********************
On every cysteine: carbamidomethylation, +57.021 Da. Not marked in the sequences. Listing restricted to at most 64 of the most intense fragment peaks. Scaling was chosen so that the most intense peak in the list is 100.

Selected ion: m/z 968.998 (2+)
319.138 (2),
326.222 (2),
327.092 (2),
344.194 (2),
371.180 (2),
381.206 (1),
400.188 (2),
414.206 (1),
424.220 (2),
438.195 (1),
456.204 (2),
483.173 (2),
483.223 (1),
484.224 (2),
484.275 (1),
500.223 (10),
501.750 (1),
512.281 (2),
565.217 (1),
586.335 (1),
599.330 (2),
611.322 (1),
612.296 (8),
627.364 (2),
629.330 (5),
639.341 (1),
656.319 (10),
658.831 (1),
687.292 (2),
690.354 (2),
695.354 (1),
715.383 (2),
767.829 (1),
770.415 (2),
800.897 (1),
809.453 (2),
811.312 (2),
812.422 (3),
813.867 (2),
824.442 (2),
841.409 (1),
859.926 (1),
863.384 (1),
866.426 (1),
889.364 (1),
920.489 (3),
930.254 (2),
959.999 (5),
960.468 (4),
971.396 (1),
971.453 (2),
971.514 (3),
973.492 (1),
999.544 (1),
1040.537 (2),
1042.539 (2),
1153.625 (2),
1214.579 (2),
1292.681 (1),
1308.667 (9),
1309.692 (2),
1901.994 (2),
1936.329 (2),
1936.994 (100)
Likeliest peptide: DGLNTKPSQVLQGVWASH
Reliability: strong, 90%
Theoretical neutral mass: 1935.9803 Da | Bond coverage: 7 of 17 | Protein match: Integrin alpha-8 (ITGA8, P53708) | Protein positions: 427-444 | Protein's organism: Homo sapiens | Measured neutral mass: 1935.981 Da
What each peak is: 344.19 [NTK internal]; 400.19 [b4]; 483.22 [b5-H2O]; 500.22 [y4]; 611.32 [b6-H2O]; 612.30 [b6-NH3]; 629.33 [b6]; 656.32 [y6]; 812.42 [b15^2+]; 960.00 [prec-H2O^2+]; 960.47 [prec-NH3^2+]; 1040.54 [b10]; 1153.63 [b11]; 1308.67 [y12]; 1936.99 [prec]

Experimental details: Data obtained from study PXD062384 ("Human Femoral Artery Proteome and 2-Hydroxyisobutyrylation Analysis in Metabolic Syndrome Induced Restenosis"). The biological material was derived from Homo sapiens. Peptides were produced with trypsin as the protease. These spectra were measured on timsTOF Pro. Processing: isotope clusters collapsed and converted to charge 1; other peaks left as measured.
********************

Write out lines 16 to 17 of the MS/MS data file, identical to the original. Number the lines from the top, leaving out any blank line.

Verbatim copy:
484.224 (2),
484.275 (1),